My View: Notes from the Front Row (Opinion)
Have you ever noticed how things change slowly until they don’t? That same kind of change is happening to many tourist destinations, South Shore included. Many destinations have felt the impact of climate change, the pandemic and peak tourism, or overtourism, as it is called.
Tourism destinations and residents have felt the impact of just too many visitors at one time that create traffic, congestion and crowding to the point the current trend is not sustainable. We have all experienced this impact on weekends or certain times of the year. It’s a situation that is getting worse over time.
How have tourism destinations and attractions responded? Looking around the country at different destinations and attractions, there appear to be various tools and strategies that have emerged. Underpinning these new management approaches is a fundamental notion of supply, demand, and pricing made possible with the advance of technology and automation.
The two key strategies to keep your eye on are dynamic pricing and reservation systems. Dynamic pricing is pricing that changes based on demand. This concept has been used by airlines and hotels for years, and you see other businesses adopt dynamic pricing systems. The most significant has been Disneyland, which has demand-based depending on the day and expected business level. One could envision seeing a variety of demand-based pricing applications in the future. Restaurants could have one menu pricing for weekends and another for mid-week, the same for bike rentals or boat rentals. One can only imagine the potential for demand-based pricing in a tourism destination.
Another related element to demand-based pricing is paid parking. While not a new concept, many destinations implement paid parking in high-demand areas. Truckee has implemented paid parking in their downtown as well Reno. In short order, the casino core will be implementing paid parking here on South Shore. Camp Richardson, Ski Run Marina, and others already have paid parking. Many hotels throughout the country, including those in outdoor-based destinations, have paid parking. Paid parking as a management tool will become increasingly important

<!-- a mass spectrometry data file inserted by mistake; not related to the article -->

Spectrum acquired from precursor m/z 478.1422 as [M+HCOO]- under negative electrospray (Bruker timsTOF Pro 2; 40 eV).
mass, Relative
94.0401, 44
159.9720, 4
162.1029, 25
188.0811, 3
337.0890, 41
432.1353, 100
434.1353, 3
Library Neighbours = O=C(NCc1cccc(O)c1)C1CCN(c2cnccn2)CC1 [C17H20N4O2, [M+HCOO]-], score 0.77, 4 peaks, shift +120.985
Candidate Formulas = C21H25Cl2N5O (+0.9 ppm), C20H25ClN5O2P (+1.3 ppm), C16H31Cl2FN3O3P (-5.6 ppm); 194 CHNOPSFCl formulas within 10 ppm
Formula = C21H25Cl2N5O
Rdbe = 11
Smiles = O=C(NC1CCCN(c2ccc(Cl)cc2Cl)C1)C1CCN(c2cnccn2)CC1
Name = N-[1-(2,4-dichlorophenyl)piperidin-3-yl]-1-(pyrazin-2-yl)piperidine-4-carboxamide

A second key element is the increasing use of reservation systems. Last year Vail Resorts had a reservation system to manage COVID but did away with it this year, but others are moving ahead. Yosemite National Park is implementing a “peak time reservation system” from 6 a.m. to 4 p.m. May through September. Closer to home, Sand Harbor is looking for a reservation system for summer. Once a reservation system is in place, it can be managed using demand-based pricing. Want to park on a busy Saturday afternoon? That could be one price. Want to visit on a Wednesday morning at another price. These tools have been in place in different parts of a destination for years if you think about it. But it’s only now they are coming into a widespread application.
The convergence of technology and public policy will continue to play an increasing role in managing demand in tourism destinations, and it will likely change the nature of a visitor’s experience. Think about it, one day (in the future); you will drive up to a destination in a predetermined GPS parking spot. If you are skiing or going to an attraction, you will not need to pay for admissions at the ticket window because you will have already reserved your ticket, and it is on your phone. The same thing for your hotel check-in, there is no check-in, and you go to your room with your room key in your phone. Want to go for a hike? You will have already paid for that hike when you made a reservation for a parking spot at the trailhead.
Finally, you may or may not eat at a restaurant when you are hungry afterward. You may order online and pick up your food or have a delivery service drop it off. The pricing you pay will be adjusted to the time and day you use it. All this technology already exists it’s only a matter of time before it gets to a critical mass.
Ready or not, changes are coming.
It is a Wrap
What happened to winter? One big storm in December, that’s it. The special event center will be a welcome addition.
Carl Ribaudo is a columnist, consultant, speaker, and writer who lives in South Lake Tahoe. He can be reached at firstname.lastname@example.org.
Support Local Journalism
Support Local Journalism
Readers around the Lake Tahoe Basin and beyond make the Tahoe Tribune's work possible. Your financial contribution supports our efforts to deliver quality, locally relevant journalism.
Now more than ever, your support is critical to help us keep our community informed about the evolving coronavirus pandemic and the impact it is having locally. Every contribution, however large or small, will make a difference.
Your donation will help us continue to cover COVID-19 and our other vital local news.